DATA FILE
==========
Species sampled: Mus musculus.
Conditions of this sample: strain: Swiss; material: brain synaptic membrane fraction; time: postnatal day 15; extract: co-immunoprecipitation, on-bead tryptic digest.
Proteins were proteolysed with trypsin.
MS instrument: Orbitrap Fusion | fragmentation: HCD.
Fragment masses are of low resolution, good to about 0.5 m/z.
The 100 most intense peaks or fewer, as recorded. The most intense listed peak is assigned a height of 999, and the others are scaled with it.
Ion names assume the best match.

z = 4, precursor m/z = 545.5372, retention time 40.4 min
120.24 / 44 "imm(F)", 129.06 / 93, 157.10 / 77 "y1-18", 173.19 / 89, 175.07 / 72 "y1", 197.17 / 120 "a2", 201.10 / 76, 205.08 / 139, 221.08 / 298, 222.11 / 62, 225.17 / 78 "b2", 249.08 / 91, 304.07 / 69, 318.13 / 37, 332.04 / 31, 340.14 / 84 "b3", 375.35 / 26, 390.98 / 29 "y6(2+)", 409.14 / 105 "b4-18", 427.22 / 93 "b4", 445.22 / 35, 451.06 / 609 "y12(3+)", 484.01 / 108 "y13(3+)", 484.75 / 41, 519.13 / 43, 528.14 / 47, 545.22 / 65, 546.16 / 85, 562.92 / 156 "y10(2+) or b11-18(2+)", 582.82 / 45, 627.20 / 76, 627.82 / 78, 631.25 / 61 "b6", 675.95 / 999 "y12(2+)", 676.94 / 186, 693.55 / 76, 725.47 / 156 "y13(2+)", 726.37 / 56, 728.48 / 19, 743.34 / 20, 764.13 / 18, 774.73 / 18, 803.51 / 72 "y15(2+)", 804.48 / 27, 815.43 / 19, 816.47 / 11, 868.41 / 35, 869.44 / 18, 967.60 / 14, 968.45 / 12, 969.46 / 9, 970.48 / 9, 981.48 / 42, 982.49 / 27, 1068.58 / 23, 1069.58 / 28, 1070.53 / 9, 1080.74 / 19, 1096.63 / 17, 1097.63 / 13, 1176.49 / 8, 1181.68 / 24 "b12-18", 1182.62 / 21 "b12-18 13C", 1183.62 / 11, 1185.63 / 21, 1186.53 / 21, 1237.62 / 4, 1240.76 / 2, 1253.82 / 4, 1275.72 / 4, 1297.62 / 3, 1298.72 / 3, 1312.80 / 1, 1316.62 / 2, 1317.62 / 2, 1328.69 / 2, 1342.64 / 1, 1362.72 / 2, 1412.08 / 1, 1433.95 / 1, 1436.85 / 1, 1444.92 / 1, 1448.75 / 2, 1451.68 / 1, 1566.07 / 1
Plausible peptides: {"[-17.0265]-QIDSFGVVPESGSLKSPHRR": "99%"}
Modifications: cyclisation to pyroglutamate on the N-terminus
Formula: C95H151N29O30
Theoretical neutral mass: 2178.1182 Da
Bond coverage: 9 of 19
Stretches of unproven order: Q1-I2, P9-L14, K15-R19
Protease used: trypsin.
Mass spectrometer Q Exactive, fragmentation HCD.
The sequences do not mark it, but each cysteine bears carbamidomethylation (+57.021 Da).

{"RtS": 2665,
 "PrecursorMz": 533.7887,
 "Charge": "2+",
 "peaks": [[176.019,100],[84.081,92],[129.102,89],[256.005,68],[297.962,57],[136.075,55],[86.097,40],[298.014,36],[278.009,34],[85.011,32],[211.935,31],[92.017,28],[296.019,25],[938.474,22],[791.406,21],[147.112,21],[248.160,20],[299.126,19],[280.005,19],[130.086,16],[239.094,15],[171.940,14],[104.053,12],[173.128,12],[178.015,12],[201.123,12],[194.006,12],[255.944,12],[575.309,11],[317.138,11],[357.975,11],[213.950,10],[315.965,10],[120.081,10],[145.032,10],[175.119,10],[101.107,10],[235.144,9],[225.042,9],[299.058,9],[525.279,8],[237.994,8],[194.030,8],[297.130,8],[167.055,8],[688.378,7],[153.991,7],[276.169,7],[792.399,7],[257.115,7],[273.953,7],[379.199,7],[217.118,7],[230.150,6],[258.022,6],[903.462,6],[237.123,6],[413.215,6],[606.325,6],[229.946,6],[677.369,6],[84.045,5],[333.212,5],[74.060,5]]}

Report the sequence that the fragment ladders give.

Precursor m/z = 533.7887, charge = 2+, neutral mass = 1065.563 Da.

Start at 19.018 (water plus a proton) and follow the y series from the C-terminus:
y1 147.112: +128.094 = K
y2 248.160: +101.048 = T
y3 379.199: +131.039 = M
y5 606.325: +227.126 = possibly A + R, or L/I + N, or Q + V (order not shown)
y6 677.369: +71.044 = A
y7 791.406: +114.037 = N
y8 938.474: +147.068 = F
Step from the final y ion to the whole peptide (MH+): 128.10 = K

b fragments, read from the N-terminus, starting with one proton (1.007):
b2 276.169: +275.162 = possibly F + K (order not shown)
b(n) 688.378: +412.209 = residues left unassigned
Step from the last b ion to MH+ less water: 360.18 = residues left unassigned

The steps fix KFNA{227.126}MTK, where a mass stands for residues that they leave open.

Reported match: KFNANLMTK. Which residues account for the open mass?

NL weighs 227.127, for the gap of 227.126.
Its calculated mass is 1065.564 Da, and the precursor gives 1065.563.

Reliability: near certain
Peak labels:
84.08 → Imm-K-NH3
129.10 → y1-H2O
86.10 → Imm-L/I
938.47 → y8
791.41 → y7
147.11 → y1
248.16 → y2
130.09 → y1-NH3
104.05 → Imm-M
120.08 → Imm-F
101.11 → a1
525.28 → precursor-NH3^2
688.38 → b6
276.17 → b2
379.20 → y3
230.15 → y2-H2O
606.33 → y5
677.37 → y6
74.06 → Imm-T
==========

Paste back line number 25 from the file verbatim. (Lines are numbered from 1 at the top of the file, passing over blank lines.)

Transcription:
Start at 19.018 (water plus a proton) and follow the y series from the C-terminus: